Then, just 13 or 14 of Labour’s 34 MPs will be able to force a party-wide vote if they choose to.

If a party-wide vote is triggered, I don’t think Shearer would contest it. How could you? Imagine how hobbled you would be in the House having to take on the PM, while fighting for your political life. If a vote is triggered in February, then I’d say it would be Cunliffe vs Robertson.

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20 Responses to “Editorials all say early vote was a mistake”

  1. Reid (16,740 comments) says:

    Labour is in the midst of a power struggle between those who recognise that spending promises have to be paid for and those who do not understand that capital and skills are mobile.

    OK but Cunliffe also knows they have to be paid for. Which means for his personal ambition he’s promising things he knows will damage the country. What a Silent-T.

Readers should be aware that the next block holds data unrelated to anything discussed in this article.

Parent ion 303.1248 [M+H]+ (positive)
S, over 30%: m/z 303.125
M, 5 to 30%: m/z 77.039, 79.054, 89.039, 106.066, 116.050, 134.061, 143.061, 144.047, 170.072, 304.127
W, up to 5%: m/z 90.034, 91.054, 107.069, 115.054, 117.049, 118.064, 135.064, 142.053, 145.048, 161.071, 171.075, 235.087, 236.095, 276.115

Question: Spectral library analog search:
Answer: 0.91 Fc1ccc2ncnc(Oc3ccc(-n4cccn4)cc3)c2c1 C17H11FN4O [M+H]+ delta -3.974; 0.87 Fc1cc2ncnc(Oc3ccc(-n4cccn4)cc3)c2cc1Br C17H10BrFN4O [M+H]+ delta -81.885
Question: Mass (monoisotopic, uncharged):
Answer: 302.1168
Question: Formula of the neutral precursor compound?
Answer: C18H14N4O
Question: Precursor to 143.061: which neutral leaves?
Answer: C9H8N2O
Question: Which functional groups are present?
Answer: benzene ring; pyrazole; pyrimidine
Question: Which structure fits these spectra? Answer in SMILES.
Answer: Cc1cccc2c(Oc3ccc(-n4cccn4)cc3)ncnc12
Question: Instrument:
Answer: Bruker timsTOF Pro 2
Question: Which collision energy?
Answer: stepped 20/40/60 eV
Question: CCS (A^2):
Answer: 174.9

According to Hootten on RadioNZ Monday Politics, Cunliffe’s has had that nickname all his life, not just when he entered politics. I wonder if that will ever be a question in the Stuff politics quiz? Let’s hope so.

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  2. Ross Miller (1,618 comments) says:

    David Shearer is an inherently decent guy in the Bill Rowlings mold in wrong place at the wrong time.

    History could well judge him as one of the best PMs that Labour never had much like Jim McClay for the Nats.

    Meanwhile it’s full steam ahead as Cunliffe and his little helpers head off down the branch line going left leving middle New Zeland with only one choice and wondering who the hell dreamed up that clusterfuck of a housing policy …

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  3. BeaB (2,165 comments) says: